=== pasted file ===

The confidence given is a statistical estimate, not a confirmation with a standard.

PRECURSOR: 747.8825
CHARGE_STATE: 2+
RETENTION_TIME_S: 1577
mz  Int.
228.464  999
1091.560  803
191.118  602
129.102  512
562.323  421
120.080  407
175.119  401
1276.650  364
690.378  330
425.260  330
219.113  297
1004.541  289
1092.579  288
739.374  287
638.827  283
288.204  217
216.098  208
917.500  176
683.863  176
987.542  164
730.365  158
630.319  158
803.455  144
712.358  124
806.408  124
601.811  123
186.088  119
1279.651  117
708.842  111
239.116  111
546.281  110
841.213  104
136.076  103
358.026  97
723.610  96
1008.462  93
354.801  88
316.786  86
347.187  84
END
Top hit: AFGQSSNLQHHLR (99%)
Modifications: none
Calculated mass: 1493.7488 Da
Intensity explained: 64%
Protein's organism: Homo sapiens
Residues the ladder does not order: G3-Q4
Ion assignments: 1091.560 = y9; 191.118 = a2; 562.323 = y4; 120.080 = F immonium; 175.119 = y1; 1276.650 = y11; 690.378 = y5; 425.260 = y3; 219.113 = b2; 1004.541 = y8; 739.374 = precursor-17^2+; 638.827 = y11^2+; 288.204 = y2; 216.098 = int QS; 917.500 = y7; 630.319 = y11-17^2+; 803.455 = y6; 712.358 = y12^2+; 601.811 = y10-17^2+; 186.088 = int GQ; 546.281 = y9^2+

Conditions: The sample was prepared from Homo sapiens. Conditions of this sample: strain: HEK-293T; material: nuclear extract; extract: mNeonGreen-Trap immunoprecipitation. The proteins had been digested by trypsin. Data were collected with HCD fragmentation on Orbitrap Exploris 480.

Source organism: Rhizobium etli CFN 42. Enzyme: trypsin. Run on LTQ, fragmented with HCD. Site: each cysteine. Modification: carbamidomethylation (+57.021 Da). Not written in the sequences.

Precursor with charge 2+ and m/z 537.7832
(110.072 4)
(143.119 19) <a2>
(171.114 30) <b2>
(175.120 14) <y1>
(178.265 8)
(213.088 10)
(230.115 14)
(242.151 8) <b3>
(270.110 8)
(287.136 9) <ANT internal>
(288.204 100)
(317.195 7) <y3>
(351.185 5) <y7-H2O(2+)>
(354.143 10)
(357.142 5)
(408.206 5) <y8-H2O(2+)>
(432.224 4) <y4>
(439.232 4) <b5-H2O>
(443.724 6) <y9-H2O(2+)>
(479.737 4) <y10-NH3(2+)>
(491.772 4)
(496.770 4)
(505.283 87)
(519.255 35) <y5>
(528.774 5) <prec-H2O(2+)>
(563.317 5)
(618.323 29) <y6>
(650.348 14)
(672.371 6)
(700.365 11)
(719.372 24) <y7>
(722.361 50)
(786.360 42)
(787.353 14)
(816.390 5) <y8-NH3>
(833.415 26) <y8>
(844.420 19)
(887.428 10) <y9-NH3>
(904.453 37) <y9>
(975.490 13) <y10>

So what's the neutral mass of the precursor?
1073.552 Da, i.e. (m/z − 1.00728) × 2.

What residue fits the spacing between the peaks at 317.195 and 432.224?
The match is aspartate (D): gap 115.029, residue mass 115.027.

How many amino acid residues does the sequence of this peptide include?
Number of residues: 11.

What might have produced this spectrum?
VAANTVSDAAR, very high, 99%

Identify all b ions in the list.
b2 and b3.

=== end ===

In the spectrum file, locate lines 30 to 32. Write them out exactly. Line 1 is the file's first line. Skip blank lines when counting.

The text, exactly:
806.408  124
601.811  123
186.088  119